But, how can you recognize the signs of abuse without knowing what they are?

Typically, most signs of drug abuse are pretty much the same across the board, such as becoming withdrawn – suddenly going from an extrovert to an intense introvert and things of that nature.

But, the signs of ketamine use are extremely pronounced, making them hard to just look over. There is the exception though when it is used in isolation or away from family as it is commonly used at parties.

For the user:

They will experience a distortion of their perceptions, maybe a sort of mellowness (at a lower dosage), they might feel out of control of themselves, or feel dissociated from their body. In addition, they might also experience hallucinations similar to someone who is using LSD.

But, because these symptoms are not long-lasting if used in isolation or at a party, it is possible they recover before you see them again.

However, a few signs they might show if they are abusing ketamine that might be more obvious to you include:

  1. Slowed breathing
  2. Delirium
  3. Amnesia
  4. Nausea
  5. Agitation
  6. Changes in their perception of sound or color
  7. Unusual mellowness
  8. Involuntary muscle movements
  9. Difficulty learning or thinking
  10. Depression
  11. Dissociation from their body or identity
  12. Increased blood pressure for a short time then it slowly drops

In addition to these physical symptoms, guilt is also another symptom which is a mental symptom. They might act very disappointed in themselves. The drug is highly addictive and easy to abuse so it can easily be misused.

Ketamine is very likely to become a psychological dependent drug.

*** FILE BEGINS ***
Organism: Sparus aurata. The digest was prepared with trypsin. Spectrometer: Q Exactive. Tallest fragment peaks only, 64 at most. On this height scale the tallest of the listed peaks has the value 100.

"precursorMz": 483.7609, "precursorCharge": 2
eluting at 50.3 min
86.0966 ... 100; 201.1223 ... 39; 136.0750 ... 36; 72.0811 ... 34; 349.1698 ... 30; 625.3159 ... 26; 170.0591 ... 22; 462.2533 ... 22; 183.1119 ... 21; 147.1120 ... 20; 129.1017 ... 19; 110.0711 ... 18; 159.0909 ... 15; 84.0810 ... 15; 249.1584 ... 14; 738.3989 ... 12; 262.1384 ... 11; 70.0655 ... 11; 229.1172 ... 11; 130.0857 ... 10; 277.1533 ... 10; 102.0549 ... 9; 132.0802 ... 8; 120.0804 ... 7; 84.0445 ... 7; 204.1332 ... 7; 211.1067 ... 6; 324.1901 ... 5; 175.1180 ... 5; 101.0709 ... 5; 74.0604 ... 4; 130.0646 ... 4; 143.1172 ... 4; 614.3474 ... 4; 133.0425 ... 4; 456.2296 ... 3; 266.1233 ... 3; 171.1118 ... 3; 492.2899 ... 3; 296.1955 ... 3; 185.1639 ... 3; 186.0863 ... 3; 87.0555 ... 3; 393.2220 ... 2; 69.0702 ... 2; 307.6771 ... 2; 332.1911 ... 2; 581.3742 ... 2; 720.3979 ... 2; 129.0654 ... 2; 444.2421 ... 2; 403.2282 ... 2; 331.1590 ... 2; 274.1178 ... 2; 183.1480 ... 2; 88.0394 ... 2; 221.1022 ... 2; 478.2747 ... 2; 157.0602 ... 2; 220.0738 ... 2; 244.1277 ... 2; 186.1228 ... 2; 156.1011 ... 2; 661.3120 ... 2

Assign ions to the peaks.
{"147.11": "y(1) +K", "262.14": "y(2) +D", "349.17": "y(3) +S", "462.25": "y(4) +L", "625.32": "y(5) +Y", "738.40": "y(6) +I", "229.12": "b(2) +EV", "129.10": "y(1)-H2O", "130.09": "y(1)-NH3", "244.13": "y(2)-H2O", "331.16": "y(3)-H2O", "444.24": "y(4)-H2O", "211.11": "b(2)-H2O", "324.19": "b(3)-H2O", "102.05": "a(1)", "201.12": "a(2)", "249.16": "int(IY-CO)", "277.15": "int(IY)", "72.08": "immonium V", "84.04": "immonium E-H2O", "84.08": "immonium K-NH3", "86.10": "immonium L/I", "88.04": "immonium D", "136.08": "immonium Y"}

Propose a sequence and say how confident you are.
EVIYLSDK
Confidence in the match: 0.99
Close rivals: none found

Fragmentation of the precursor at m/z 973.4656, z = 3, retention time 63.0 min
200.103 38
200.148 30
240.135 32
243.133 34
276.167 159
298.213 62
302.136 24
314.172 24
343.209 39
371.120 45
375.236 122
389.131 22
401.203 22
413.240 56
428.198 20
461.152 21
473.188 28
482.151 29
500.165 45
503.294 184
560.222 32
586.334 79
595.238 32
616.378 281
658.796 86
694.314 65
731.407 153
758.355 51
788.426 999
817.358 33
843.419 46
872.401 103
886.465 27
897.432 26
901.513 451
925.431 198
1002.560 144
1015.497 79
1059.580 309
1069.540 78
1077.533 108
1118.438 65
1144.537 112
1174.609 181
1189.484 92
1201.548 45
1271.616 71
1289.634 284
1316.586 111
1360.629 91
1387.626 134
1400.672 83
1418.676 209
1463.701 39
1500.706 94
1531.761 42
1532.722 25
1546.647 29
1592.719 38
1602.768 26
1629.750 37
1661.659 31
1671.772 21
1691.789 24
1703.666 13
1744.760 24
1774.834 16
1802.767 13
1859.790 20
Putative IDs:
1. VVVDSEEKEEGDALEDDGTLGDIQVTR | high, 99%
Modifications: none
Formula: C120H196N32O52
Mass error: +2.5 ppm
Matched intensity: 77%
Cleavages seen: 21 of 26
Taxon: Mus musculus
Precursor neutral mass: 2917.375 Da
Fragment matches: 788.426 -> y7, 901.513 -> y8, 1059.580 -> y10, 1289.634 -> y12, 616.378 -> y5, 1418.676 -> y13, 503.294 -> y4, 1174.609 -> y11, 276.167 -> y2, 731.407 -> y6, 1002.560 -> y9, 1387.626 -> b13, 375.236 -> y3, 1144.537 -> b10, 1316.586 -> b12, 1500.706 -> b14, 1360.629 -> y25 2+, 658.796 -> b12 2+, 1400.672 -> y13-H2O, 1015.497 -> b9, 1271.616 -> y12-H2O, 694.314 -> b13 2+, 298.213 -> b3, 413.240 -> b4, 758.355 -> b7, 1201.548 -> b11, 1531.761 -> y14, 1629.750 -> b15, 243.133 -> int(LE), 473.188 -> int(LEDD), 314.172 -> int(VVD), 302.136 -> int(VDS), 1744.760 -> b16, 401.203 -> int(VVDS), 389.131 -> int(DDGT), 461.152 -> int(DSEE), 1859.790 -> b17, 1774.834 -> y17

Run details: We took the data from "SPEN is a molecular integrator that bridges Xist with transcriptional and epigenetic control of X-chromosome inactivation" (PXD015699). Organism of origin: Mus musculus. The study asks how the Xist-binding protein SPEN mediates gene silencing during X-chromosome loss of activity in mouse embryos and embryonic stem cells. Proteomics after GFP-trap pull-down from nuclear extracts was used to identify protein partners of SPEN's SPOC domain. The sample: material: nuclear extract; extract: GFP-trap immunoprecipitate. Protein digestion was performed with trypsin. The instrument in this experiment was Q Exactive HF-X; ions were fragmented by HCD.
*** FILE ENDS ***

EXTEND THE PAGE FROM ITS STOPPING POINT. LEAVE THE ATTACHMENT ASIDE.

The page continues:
Ketamine 101: What is it?

Ketamine, a medication sold under the brand names Ketalar, is most commonly known for use during procedures to start and maintain anesthesia. Specifically, it is a dissociative anesthetic. However, it is commonly used on animals. But, it has also been used as a “date-rape” drug.

A dissociative anesthetic is a drug that distorts the perception of sound and sight and produces a feeling of dissociation or detachment from oneself and the environment.

The drug comes in powdered or liquid forms and can be injected, snorted, added to joints and cigarettes, or even consumed via a drink. The common anesthetic has been listed on the controlled substance list in the United States since 1999.

But, what are all the details?

Brand Names

  • Ketalar SV
  • Ketanest S
  • Ketalar
  • Ketaset
  • Ketanest

Street Names

  • K
  • Cat Valium
  • Green
  • Super acid
  • Special K
  • Super C
  • Jet

What makes it addictive?

Ketamine offers users a dreamlike state where they feel completely dissociated from their body and might also find it difficult to move. The feeling is similar to that given by its sister drug, PCP.

The drug is easily abused due to its potency – it is more powerful than coke or speed when compared weight for weight. Therefore, this also makes it very easy to overdose on. Its effects also make it popular on the party scene.

Short-Term Effects

Ketamine produces a very abrupt, almost immediate high that continues for about an hour. Just within about 2 to 5 minutes following smoking or swallowing the drug, the high can begin to be felt. However, with injection, the high is much fast, noticeably appearing after only about 30 seconds.

It begins with a feeling of overwhelming relaxation, often described as a buzz being felt throughout the entire body. Some users also describe feeling like they’re floating or feel as if they are out of their body. Many users also report experiencing hallucinations.

But, the higher the dose, the more intense effects the drug can produce. The experience is often described as being in a “K-hole.”

Long-Term Effects

Typically, powdered ketamine is cut with other drugs, so it can be hard to distinguish which long-term effects are specifically from ketamine.

However, one common effect of ketamine is that it relieves pain, so as long as a user is high they have a hard time telling if they’ve injured themselves or not which can lead to severe injury. Some people have even reported breaking their leg because they couldn’t tell that something was wrong.